Also lately, I’ve seen some great pop clips with some really strong imagery from Stockholm. Here’s a few examples:

I actually recognised someone from the last clip. Small world.

Morgan Evans plays Erskineville as part of Sydney Fringe

Morgan Evans at Sydney Fringe

Even though I only discovered him about six months ago, I’ve become a bit of a fan of Morgan Evans, a country singer from Newcastle. And when I say country, I really mean contemporary country/rock. I’d doubt there’s any redbacks on the toilet seat in his repertoire.

“I’m going back to Nashville with literally just a backpack and a bunch of CDs”, he told us, in keeping with tonight’s “low-key” show at Erskineville (part of Sydney Fringe). There was just him and two others on the back of a truck, performing in front of probably no more than 100 people.

The show was made up of largely new songs, and though unfamiliar to many people, I noticed one woman in the front row who sang along to virtually every track, even the new ones. In between, he chatted about the “risk” involved in the decision to move to Nashville for a year, including a busted relationship. After Nashville and after last week’s Gympie Muster, thirty minutes on the back of a truck in the inner city of Sydney must have been quite a contrast all round. A terrific show.

Neneh Cherry

“For her first time in Australia, it would have been good to have some more of her older songs”, my friend said, as we made our way out of the Sydney Opera House tonight. I agree with that assessment. As much as I really do like her new material, it was classics like “Buffalo Stance” and (my personal favourite) “Manchild” that really got the audience excited.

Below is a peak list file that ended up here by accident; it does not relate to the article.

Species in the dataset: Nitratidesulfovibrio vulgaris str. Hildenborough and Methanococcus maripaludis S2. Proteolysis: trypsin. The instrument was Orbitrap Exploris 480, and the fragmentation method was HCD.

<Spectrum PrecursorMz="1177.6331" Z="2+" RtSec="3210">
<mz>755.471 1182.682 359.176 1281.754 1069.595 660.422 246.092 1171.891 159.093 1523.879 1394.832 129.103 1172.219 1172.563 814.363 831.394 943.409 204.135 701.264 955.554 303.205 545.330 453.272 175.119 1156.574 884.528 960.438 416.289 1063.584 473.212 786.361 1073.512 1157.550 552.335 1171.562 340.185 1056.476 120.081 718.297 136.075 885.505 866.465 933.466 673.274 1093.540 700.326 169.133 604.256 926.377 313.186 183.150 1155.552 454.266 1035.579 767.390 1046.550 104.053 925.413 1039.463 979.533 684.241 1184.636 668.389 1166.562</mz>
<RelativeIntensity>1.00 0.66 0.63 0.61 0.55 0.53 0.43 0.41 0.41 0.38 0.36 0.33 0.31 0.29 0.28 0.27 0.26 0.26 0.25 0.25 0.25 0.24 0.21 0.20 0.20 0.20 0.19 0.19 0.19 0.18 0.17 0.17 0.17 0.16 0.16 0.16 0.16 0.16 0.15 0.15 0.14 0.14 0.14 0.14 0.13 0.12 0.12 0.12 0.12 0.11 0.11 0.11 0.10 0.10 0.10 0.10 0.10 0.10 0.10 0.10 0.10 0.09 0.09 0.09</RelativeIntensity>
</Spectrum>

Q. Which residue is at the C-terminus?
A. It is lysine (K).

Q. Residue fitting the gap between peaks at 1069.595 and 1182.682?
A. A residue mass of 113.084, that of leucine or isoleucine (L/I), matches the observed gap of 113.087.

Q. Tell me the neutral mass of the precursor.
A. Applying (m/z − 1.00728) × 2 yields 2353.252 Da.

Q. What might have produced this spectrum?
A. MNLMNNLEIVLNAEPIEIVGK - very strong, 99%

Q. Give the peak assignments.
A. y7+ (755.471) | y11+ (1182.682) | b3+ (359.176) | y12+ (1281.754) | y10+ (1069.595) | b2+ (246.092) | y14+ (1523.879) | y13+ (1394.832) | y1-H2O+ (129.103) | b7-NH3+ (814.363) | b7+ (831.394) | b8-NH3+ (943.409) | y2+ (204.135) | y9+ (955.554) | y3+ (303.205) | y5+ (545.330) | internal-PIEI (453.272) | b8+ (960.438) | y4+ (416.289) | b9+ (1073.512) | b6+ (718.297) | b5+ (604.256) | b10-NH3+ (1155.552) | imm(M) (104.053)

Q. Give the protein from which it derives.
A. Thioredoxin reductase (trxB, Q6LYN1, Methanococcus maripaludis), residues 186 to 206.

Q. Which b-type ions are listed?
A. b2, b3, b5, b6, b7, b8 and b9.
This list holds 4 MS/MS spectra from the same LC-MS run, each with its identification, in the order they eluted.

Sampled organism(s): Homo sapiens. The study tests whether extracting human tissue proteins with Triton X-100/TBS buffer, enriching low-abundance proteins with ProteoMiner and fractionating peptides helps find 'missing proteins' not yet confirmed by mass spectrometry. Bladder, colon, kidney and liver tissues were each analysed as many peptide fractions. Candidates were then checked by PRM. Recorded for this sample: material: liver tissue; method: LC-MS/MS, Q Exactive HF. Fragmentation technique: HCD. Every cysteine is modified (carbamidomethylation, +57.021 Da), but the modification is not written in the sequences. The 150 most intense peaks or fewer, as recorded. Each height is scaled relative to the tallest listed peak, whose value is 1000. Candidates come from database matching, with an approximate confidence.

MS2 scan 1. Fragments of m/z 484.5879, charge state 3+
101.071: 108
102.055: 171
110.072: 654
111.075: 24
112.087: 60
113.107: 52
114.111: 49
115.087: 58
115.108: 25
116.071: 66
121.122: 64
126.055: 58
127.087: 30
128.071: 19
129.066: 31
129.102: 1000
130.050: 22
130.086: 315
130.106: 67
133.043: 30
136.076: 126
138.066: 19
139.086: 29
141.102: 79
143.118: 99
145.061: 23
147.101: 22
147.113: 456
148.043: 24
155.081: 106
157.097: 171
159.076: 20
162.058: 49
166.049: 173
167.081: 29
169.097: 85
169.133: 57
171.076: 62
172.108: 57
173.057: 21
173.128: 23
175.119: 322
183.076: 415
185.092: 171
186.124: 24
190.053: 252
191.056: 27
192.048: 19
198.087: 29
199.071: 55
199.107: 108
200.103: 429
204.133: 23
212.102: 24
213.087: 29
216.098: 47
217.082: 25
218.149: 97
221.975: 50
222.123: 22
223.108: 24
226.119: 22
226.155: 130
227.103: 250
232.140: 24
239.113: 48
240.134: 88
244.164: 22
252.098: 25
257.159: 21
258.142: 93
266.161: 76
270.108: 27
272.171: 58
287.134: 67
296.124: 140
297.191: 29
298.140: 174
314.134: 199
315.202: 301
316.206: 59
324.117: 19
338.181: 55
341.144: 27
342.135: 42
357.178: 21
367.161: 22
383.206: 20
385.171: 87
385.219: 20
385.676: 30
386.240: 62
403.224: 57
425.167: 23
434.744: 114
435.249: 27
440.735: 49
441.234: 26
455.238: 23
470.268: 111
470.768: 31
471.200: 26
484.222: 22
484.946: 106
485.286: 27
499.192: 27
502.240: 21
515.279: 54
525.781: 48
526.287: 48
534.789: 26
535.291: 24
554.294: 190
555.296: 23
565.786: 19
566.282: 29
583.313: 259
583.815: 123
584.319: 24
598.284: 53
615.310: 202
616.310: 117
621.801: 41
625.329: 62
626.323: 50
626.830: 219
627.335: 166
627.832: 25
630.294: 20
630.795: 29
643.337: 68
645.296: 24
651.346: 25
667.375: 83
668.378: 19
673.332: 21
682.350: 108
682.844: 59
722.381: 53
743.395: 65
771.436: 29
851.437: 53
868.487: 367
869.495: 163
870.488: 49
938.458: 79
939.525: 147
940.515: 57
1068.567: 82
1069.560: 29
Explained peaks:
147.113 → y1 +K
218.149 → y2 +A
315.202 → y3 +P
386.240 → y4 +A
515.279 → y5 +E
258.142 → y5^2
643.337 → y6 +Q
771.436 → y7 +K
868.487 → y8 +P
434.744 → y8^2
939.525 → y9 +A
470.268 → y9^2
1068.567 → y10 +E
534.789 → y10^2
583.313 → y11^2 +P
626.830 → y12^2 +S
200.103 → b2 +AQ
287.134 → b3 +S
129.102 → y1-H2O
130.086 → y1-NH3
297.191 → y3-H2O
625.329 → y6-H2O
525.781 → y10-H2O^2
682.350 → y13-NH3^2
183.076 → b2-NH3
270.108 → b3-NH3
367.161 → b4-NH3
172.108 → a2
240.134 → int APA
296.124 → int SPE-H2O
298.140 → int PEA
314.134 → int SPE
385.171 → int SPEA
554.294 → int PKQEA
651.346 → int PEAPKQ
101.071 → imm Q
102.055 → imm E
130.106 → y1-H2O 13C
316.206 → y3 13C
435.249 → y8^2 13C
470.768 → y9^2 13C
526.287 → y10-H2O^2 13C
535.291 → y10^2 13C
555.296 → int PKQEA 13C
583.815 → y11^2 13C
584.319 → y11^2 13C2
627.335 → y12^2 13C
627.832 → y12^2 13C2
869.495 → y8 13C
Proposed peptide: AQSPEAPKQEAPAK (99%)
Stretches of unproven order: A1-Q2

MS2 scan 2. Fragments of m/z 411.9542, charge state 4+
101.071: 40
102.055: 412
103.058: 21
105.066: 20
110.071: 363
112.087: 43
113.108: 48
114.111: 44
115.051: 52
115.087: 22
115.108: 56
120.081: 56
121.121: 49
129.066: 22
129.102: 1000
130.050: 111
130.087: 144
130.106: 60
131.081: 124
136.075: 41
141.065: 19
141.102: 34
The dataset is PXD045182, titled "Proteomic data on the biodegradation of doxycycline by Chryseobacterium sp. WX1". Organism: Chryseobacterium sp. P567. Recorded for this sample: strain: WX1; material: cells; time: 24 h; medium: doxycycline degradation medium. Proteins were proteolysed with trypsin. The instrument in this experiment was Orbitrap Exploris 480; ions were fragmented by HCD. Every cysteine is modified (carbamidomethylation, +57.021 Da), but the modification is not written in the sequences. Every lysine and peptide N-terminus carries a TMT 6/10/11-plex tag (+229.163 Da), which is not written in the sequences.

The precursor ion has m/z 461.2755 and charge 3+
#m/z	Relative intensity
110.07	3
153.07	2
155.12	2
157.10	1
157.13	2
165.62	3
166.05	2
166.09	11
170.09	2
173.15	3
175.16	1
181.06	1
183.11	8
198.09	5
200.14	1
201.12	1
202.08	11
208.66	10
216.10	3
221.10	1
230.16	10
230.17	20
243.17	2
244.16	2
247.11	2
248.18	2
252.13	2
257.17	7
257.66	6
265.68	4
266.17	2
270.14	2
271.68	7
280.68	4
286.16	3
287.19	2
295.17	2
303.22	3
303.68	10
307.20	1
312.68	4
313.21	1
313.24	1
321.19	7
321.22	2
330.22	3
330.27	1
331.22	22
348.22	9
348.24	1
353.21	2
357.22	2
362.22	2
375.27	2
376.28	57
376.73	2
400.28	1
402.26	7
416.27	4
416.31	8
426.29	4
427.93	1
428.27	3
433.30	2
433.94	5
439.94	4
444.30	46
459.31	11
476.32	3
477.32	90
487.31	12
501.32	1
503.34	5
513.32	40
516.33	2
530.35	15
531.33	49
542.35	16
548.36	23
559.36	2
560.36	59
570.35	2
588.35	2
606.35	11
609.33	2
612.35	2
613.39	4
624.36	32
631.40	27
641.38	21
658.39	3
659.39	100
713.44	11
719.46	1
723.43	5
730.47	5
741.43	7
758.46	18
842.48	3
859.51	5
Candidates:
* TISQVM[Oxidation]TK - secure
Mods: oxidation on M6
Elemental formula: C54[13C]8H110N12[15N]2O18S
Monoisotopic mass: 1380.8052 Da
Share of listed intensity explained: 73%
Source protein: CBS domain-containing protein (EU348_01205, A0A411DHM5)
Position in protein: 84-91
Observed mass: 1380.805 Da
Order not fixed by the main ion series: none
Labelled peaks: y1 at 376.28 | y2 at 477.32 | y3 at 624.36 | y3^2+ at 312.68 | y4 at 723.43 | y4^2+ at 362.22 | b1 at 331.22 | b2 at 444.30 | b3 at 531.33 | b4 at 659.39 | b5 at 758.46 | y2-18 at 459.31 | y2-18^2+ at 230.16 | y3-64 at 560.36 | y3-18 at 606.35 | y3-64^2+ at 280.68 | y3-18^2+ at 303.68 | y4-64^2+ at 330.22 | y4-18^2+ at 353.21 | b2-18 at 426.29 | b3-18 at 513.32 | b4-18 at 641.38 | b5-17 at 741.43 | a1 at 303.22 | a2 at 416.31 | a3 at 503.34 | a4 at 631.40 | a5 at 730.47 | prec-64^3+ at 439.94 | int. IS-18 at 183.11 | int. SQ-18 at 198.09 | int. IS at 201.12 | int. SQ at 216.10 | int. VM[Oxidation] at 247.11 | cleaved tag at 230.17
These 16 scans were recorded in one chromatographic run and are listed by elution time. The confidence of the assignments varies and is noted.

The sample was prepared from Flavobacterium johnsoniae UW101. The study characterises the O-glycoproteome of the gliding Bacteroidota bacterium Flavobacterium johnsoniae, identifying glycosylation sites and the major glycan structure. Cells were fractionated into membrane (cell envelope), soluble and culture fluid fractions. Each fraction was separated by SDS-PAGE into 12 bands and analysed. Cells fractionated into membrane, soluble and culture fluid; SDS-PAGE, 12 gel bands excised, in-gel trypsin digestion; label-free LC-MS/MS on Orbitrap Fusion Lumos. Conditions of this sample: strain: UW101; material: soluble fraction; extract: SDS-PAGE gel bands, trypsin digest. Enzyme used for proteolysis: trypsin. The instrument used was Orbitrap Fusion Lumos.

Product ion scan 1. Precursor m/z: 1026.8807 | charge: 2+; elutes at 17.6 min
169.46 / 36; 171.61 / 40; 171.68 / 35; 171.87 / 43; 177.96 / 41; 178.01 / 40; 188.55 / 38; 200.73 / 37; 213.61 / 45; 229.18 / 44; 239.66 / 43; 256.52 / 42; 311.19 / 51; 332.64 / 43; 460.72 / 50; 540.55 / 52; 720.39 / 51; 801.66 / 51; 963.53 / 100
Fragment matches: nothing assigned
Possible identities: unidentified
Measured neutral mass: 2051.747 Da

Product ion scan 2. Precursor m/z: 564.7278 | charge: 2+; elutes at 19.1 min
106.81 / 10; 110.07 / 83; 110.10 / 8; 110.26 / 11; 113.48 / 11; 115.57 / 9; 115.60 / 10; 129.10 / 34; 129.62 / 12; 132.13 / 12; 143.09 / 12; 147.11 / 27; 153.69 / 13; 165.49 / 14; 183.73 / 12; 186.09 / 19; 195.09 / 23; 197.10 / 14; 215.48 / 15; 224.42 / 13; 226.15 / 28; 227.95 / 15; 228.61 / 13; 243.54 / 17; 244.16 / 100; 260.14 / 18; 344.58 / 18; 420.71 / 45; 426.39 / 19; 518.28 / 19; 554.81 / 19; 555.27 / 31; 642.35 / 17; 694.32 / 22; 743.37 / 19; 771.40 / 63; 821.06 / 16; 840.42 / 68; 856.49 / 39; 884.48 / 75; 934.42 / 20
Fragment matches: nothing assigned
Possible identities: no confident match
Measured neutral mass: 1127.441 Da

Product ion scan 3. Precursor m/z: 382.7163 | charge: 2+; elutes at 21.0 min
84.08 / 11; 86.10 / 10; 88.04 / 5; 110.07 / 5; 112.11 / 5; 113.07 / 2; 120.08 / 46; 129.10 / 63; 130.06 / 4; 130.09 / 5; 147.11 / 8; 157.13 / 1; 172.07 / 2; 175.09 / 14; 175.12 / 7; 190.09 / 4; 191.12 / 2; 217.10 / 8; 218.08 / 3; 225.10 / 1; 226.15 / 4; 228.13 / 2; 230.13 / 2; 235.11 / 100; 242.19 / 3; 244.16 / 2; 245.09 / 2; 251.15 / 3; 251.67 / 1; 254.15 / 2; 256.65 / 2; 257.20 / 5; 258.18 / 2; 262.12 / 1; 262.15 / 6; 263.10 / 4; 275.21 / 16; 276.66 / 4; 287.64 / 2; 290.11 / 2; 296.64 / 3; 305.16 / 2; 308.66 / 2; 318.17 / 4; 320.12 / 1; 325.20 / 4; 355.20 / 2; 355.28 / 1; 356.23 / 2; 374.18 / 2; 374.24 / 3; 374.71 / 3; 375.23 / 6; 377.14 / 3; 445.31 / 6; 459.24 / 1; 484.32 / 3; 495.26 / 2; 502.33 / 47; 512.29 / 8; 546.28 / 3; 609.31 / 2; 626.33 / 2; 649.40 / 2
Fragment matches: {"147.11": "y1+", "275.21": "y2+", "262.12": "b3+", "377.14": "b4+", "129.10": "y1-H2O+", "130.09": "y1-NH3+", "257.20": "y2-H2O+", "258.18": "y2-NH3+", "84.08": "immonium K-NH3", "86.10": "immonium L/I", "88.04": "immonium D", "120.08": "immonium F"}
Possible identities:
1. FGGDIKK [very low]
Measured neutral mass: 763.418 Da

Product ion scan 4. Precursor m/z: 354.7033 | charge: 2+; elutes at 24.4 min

I read with jealousy, Youssou N’Dour had joined her on stage at Womadelaide the other the day, performing their wonderful duet “7 Seconds”, and deep down I hoped he would have been there tonight also. It really is an amazing song.

But there again, Neneh Cherry is also an amazing performer. The show was full of energy and excitement, and even though she’s now 51 years old, retains a wonderful edginess. The drum and bass instrumentation of her latest work really worked for me, and I was amazed at both the sound, performance and graphical background to the show. I was also amazed at how good her voice is. In a 90-100 minute show, it never gave up.

Great stuff.

Melodifestivalen 2015 #3

Even though I’m no longer part of the culture of “Friday Afternoon Work Drinks”, I do remember this stage of my life very well. You would go to the pub, talk about work, and then, as the drinks kicked in, you would turn to other topics, and before you knew it, you were in a dodgy karaoke bar singing “Dancing Queen”. Through your “beer ears” you thought you sounded okay, when it fact you sounded pretty awful. And what happened to remind you of this was the appearance on stage of your workmate (who had ditched his tie and jacket) and who suddenly revealed to everyone he had a really great singing voice.